Gdańsk Główny has clinched the title of Poland’s best train station, triumphing over 104 competitors in a spirited public vote. The station’s recent renovation, a monumental investment totalling PLN 120 million, has propelled it to the forefront, earning accolades not only for its modernization but also for its meticulous restoration of historic architectural elements.
Reviving History: Gdańsk Główny’s Exquisite Renovation
Originally unveiled in 1900, Gdańsk Główny underwent a transformational renovation, aligning with the city’s esteemed Danzig style. This ambitious project meticulously revived Neo-Gothic, Neo-Baroque, and Neo-Renaissance details, including a 48-meter tower crowned by a stunning copper cupola. Inside, travellers are transported back in time with oak-panelled ticket windows, captivating spherical chandeliers, and ornate coats of arms from various Pomeranian cities, all set amidst fetching stained glass windows.
Despite facing an 18-month delay primarily due to pandemic-related challenges, the refurbished Gdańsk Główny stands as a testament to the exceptional treatment of historic architecture. Its restoration closely mirrors the station’s original grandeur from over a century ago, captivating visitors and locals alike.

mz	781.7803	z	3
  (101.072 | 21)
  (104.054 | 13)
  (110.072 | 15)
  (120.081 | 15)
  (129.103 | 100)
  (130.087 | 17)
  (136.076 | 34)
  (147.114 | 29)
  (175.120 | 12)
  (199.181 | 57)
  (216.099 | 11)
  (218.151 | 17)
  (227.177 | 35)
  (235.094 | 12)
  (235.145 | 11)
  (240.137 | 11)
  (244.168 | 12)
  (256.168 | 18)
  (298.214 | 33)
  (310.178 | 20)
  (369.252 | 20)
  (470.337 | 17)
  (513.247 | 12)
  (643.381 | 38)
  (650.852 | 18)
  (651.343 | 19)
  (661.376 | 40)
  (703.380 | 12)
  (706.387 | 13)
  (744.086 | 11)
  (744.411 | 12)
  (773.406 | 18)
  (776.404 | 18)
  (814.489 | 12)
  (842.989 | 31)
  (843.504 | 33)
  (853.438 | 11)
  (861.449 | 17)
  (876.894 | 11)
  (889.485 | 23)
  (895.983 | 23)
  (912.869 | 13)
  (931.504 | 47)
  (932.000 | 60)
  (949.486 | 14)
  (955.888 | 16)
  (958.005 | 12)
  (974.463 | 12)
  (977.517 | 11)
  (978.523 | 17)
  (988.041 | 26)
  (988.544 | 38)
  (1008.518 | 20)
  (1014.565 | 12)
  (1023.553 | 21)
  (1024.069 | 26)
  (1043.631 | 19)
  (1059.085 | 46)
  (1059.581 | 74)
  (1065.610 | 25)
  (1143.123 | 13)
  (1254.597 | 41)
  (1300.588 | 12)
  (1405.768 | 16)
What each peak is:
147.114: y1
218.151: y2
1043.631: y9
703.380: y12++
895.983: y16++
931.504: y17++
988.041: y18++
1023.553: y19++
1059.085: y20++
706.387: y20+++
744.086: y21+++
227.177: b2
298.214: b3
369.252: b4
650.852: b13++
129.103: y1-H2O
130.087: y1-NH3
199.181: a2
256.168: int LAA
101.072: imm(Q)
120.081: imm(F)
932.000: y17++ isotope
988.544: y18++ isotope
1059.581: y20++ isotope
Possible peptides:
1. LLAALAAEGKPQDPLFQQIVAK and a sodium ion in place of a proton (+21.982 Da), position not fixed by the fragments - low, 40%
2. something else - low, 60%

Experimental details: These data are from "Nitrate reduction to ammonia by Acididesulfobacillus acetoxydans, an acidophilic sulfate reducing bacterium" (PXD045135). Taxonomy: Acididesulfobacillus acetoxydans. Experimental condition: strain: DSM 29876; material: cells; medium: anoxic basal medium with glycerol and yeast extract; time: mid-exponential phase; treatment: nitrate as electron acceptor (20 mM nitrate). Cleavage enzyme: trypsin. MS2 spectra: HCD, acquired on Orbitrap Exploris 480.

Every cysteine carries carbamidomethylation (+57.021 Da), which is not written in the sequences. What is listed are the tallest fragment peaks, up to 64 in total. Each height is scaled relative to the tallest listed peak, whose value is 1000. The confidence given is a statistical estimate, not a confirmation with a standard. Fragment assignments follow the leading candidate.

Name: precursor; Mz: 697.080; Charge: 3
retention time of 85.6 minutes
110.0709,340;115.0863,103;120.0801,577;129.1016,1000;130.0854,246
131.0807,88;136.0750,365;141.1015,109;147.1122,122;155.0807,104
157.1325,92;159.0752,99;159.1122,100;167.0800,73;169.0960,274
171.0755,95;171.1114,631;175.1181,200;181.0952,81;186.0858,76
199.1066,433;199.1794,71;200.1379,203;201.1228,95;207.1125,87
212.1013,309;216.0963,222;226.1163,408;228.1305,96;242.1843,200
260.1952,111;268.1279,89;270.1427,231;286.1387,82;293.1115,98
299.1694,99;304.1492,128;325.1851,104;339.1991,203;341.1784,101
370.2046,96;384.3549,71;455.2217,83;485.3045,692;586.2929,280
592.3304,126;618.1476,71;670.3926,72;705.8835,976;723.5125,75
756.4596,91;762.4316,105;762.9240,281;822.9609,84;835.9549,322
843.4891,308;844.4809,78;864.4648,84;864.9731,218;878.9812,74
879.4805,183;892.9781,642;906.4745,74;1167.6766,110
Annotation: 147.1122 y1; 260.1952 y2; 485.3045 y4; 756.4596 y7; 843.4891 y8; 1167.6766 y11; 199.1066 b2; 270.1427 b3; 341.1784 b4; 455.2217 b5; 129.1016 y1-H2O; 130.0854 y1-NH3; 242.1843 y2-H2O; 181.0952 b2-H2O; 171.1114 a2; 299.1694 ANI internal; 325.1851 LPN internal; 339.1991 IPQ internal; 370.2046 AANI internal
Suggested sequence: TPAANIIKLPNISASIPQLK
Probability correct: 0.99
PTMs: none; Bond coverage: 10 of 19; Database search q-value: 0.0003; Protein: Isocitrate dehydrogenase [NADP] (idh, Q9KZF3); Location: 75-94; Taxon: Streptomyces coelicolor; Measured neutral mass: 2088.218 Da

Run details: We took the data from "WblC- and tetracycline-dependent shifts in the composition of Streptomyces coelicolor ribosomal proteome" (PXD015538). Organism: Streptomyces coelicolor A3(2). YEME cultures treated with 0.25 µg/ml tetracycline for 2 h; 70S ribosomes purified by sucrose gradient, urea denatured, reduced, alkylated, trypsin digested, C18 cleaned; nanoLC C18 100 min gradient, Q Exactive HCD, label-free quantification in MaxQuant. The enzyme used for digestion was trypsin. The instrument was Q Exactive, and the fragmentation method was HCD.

Celebrating Poprad Valley’s Architectural Triumph
However, the spotlight isn’t solely on Gdańsk Główny. A collective of 12 stations nestled in the Poprad Valley, known as Dworzec Dolina Popradu, claimed the esteemed jury-prize, marking the first time multiple stations have collectively received this honor. These stations spread across the picturesque Stary Sącz – Muszyna route in southern Poland, garnered praise for their harmonious blend of modernization while respecting the region’s rich traditions.
The stations along this route, including Barcice, Piwniczna, Rytro, and more, have undergone comprehensive modernization, embracing contemporary standards while seamlessly integrating elements characteristic of the Beskid Sądecki Mountains’ architecture. Architectural accolades were showered upon stations like Łomnica-Zdrój and Zubrzyk, which were not merely constructed but meticulously designed to honour the region’s heritage.